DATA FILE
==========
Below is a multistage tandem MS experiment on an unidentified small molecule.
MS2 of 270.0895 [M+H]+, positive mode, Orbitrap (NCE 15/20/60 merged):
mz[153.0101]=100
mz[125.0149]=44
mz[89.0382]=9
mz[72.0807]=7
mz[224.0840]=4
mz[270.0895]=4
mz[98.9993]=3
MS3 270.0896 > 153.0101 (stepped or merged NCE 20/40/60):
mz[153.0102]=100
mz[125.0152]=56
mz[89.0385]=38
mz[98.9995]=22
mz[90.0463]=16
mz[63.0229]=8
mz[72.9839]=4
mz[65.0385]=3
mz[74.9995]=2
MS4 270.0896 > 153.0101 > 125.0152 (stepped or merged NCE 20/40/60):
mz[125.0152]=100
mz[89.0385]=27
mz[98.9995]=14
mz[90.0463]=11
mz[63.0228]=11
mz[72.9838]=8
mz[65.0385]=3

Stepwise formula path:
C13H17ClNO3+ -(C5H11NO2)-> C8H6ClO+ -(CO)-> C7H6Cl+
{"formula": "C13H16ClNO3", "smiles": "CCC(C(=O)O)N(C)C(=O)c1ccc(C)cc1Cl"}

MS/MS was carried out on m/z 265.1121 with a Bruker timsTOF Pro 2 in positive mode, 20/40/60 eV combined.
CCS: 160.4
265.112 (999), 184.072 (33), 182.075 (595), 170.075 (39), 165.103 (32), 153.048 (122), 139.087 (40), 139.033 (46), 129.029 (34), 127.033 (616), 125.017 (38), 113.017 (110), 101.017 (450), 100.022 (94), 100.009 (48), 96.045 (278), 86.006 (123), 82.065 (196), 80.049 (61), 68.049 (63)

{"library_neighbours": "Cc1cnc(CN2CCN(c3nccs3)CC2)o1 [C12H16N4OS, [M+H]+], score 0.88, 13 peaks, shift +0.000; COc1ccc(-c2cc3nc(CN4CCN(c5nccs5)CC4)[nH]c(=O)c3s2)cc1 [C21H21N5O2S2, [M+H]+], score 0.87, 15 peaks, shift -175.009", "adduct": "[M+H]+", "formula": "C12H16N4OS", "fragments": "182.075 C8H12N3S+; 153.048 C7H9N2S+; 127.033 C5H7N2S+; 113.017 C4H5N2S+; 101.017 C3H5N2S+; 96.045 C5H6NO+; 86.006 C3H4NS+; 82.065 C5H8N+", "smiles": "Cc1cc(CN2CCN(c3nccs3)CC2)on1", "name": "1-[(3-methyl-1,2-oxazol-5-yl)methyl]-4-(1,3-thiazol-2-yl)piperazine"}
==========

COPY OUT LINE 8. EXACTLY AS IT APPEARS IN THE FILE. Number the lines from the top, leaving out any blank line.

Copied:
mz[270.0895]=4